Monday, December 3, 2012

Tax Conviction and Sentence Affirmed Under Unusual Circumstances (12/3/12)

In United States v. Moore, 2012 U.S. App. LEXIS 24621 (4th Cir.  11/28/12) (unpublished), here, the defendant raised many arguments, but I address only two here.

1.  Error in Computing Tax Due at Trial then Conceded at Sentencing.

The prosecutors used the modified bank-deposits method of proof but failed to take into account some expenditures in prosecuting the defendant for tax perjury (Section 7206(1)).  By sentencing, the Government realized the mistake and reduced the tax loss for sentencing by the amounts erroneously not considered before.  The defendant argued that the reduction was newly discovered evidence entitling him to a new trial under Rule 33, FRCrP, here.   The Court rejected the argument on the basis that the defendant  had not shown that the new evidence would have affected the verdict.  Here are the key excerpts of the opinion:
Moore also seeks a new trial based on newly discovered evidence. He argues that, at trial, the government's bank- deposits analysis overstated his taxable income for 2005 through 2007 by $191,236 because he had paid that amount in local and state taxes but did not deduct that amount from gross receipts. By the time of sentencing the government agreed that Moore should be credited with these payments, but at trial it had admitted only that the number should be decreased by about $92,000. Moore argues that Agent Rager's eventual concession at sentencing that the original calculation of Moore's unpaid tax liability was incorrect constituted newly discovered evidence, entitling him to a new trial. We disagree that this development merited a new trial.
* * * * 
Moore argues that Rager's failure to concede her erroneous failure to credit Moore with the unclaimed deductions for state and local taxes was newly discovered evidence, because she did not make the concession until after Moore was convicted. Moore argues he was diligent in pursuing this "evidence" because his counsel vigorously cross-examined Rager, and recalled Jonson (who had testified for the government but then agreed that the government's calculation was off by $191,236). Moore argues that had Rager admitted the error earlier, "there is a substantial likelihood that the jury would have viewed the government's evidence differently, would have viewed the IRS agent's testimony differently, and [would have] found that reasonable doubt existed on the tax counts." Moore Br. 21. 
The government responds that Moore's claim fails because the concession at sentencing (1) was not newly discovered evidence; (2) was merely cumulative or impeaching; and (3) would not have impacted the verdict. 
We need not decide whether Rager's testimonial admission at sentencing constitutes "newly discovered evidence" for purposes of Rule 33 because Rager's concession was "merely cumulative or impeaching," and we cannot say that had the jury heard it, the testimony would have "probably produce[d] an acquittal." See Custis, 988 F.2d at 1359. First, the jury heard testimony that Rager's calculation was erroneous from one of the government's own witnesses: Moore's accountant, Jonson. Thus, Rager's concession would have been cumulative. Second, even accounting for the adjustment for local and state taxes, Moore still under-reported his gross income for each of the years in question. Third, the government's bank-deposits analysis was conservative; it assumed that cash on hand of any denomination was available to fund the ATMs, even though the ATMs only dispensed $20 bills, and it did not attribute any  [*31] income to Moore for personal cash expenditures, though the bank-deposits method permits the government to include such expenditures. See, e.g., Boulet, 577 F.2d at 1167.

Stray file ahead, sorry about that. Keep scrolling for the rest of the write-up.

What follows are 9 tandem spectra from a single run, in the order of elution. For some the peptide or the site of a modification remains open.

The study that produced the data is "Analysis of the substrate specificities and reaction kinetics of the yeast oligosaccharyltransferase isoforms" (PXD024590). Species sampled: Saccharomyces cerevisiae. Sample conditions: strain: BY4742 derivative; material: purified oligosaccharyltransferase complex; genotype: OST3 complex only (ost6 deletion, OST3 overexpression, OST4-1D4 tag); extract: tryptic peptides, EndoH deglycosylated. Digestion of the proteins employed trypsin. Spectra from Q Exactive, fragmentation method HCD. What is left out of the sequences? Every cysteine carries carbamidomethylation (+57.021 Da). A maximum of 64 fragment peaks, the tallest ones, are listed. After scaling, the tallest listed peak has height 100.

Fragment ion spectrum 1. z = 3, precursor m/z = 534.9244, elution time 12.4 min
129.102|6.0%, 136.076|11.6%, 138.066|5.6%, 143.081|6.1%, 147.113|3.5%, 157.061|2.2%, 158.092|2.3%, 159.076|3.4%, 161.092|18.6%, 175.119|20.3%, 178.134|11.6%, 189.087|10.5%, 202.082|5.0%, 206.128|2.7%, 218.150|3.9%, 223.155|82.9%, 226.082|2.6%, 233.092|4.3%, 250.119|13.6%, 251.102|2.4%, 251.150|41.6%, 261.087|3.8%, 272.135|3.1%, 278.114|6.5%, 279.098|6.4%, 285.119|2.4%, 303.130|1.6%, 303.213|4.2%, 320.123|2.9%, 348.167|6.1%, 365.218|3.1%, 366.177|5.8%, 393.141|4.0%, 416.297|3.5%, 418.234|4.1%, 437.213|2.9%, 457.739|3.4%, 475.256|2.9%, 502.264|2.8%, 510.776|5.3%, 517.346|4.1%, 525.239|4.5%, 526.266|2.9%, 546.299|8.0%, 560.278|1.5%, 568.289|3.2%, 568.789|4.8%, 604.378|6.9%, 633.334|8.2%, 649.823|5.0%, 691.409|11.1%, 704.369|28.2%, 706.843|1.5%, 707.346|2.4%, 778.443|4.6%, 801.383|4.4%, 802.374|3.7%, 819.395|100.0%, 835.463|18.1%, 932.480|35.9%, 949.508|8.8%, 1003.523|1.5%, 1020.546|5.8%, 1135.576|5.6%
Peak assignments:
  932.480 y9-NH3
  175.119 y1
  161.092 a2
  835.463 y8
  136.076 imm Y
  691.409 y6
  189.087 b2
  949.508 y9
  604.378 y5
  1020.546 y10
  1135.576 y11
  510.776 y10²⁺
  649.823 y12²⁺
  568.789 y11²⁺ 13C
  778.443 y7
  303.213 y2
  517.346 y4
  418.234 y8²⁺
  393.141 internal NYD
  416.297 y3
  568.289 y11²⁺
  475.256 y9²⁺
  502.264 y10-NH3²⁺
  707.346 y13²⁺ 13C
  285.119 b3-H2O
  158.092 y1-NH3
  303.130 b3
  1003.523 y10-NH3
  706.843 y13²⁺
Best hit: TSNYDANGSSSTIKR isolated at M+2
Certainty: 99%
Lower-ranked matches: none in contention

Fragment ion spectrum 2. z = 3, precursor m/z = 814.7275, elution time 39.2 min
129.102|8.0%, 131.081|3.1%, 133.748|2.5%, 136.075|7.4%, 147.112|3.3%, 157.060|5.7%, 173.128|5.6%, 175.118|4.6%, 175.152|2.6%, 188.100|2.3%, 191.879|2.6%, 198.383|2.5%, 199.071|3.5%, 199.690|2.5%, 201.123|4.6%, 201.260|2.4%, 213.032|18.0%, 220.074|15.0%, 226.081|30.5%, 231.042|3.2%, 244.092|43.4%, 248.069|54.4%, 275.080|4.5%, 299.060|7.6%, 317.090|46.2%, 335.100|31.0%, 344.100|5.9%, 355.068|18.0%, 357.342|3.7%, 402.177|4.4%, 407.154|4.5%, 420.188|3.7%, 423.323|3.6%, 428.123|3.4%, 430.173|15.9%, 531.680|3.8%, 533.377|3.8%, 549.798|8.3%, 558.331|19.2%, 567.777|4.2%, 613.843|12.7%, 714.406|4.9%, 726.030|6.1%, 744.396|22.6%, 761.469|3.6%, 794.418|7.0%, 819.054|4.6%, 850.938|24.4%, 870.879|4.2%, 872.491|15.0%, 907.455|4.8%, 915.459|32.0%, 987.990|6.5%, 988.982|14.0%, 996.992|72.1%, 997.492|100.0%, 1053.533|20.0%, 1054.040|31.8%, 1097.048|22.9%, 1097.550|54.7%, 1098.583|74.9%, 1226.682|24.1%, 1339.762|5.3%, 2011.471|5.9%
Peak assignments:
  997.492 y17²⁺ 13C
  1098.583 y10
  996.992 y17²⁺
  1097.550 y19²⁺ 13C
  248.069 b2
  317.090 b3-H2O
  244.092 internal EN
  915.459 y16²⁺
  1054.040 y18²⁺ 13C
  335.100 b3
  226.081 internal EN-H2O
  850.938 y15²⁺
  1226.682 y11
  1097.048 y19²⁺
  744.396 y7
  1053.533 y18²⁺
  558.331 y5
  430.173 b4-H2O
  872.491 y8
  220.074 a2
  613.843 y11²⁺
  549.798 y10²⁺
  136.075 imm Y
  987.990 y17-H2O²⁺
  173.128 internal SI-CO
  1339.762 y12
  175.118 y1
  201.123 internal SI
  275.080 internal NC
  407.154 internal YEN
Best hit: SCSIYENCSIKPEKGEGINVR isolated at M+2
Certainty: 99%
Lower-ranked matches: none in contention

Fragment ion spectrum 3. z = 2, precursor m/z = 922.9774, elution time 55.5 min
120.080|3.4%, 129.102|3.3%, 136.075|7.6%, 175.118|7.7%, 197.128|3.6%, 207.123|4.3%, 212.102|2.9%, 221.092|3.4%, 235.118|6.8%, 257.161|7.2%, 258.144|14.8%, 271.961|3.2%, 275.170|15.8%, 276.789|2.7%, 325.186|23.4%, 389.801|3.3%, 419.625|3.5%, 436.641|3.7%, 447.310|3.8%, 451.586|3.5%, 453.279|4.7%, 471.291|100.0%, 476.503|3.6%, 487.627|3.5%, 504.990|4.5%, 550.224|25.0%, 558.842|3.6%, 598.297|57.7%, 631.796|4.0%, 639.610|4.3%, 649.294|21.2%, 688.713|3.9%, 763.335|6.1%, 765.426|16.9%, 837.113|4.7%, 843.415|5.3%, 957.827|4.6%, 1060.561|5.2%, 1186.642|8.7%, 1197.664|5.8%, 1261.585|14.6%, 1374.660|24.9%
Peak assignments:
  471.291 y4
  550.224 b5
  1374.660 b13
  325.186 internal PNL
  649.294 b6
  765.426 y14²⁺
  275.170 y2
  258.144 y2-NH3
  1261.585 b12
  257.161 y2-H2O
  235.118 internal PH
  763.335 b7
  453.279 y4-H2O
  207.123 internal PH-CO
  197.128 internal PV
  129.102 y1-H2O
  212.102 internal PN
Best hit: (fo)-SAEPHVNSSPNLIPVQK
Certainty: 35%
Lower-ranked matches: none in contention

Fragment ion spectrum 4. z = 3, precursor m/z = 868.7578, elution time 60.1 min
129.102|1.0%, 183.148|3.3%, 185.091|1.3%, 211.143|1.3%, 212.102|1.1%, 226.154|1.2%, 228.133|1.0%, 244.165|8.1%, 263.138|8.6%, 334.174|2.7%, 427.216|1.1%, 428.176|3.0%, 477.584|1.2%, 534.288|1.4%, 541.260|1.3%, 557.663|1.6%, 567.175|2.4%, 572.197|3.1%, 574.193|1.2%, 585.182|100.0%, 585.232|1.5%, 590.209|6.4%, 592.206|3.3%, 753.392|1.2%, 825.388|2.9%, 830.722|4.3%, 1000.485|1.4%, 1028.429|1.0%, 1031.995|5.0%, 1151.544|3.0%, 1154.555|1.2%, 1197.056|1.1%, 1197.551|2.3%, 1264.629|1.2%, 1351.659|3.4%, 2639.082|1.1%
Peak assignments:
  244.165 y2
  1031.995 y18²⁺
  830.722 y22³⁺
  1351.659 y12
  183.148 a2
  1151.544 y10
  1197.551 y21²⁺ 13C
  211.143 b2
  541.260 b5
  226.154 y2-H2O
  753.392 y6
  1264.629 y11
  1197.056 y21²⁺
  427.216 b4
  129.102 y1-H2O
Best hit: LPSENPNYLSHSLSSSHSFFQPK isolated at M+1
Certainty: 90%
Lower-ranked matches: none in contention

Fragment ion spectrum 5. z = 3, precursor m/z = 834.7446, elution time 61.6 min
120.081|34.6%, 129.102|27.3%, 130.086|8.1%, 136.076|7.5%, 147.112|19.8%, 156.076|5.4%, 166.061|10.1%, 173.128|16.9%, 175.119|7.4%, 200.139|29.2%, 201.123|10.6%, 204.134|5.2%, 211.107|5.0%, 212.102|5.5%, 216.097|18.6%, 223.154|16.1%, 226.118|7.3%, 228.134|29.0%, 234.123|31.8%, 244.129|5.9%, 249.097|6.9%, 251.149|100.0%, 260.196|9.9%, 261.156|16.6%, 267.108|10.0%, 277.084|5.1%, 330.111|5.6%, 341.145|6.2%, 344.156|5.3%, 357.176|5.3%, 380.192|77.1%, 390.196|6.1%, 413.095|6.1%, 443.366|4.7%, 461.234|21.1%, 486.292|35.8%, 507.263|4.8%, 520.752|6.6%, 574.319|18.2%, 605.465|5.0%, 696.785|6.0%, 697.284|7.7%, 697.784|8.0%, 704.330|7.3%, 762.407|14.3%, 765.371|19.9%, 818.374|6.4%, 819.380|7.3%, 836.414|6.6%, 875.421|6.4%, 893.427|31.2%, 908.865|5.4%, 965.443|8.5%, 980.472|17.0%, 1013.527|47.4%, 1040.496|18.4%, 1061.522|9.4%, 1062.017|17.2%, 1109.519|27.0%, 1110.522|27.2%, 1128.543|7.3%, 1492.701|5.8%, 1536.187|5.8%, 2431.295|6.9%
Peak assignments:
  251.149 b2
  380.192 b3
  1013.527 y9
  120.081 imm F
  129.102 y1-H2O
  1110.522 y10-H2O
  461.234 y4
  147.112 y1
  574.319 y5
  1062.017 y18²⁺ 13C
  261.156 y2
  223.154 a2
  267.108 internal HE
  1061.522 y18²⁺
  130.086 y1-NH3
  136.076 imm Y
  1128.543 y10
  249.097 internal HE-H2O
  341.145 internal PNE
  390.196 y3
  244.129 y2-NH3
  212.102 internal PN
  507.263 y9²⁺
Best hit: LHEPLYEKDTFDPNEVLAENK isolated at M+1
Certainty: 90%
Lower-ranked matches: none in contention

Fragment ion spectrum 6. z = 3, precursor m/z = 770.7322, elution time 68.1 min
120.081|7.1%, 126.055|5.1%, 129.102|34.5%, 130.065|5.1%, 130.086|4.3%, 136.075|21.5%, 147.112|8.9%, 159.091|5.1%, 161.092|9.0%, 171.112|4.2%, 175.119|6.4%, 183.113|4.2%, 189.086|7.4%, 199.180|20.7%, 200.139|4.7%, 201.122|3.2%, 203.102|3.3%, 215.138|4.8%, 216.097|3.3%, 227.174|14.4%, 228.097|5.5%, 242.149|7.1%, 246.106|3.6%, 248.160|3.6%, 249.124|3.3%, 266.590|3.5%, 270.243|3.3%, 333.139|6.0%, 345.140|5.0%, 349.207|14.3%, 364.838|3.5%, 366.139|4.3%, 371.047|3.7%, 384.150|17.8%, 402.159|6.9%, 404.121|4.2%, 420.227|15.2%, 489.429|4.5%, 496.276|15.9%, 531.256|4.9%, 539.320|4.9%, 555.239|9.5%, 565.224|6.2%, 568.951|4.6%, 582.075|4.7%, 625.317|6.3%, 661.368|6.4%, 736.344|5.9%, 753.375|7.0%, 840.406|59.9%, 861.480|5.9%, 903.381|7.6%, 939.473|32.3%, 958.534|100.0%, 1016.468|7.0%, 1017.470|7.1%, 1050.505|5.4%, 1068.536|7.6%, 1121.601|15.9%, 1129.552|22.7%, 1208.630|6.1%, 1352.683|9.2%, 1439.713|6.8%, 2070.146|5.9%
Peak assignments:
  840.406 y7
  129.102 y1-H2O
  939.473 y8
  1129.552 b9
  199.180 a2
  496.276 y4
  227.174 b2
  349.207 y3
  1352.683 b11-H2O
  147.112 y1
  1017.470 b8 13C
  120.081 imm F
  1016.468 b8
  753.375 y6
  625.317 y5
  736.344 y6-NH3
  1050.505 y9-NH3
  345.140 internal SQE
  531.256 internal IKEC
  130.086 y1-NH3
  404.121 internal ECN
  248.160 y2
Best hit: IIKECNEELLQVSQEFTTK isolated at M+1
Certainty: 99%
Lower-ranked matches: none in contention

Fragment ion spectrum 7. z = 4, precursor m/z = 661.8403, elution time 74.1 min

We thus reject Moore's argument that the district court abused its discretion in denying the motion for a new trial based on Rager's delayed concession that Moore should have been credited with $191,236.
2.  Tax Loss at Sentencing

At sentencing, the district court found that the tax loss exceeded $400,000, a key break point in the Tax Table moving to a  higher Base Offense Level.  The prosecutor did something I have never encountered before.  The prosecutor  presented at sentencing alternative tax loss calculations -- a "conservative" calculation of $321,000 (better for defendant) and an "aggressive" calculation of $458,606 (worse for defendant).  I think it is odd that the Government did not pick one sustainable number and go with that number.

The Government's more aggressive method is interesting.  The background is that the defendant was a club owner.  The entertainment included lap dances.
First, Moore employed a "dancewatcher," whose responsibility was to tally the number of lap dances each dancer performed each night. With this information Moore sought to ensure that each dancer turned over Moore's cut of each lap dance fee, and also to enforce his minimum-dance requirement, under which a dancer who failed to perform a certain number of dances paid him a "fine." During the February 2008 raid of the Club, the RPD seized (and later turned over to the IRS) dancewatcher notebooks for July and August 2005, and December 2007 through February 2008. Some pages tallied the number of dances performed,some showed dancers' hours, and others tracked fines the dancers owed and/or paid.
With that, here is how the court of appeals affirmed the $400,000+ sentencing finding (footnotes omitted):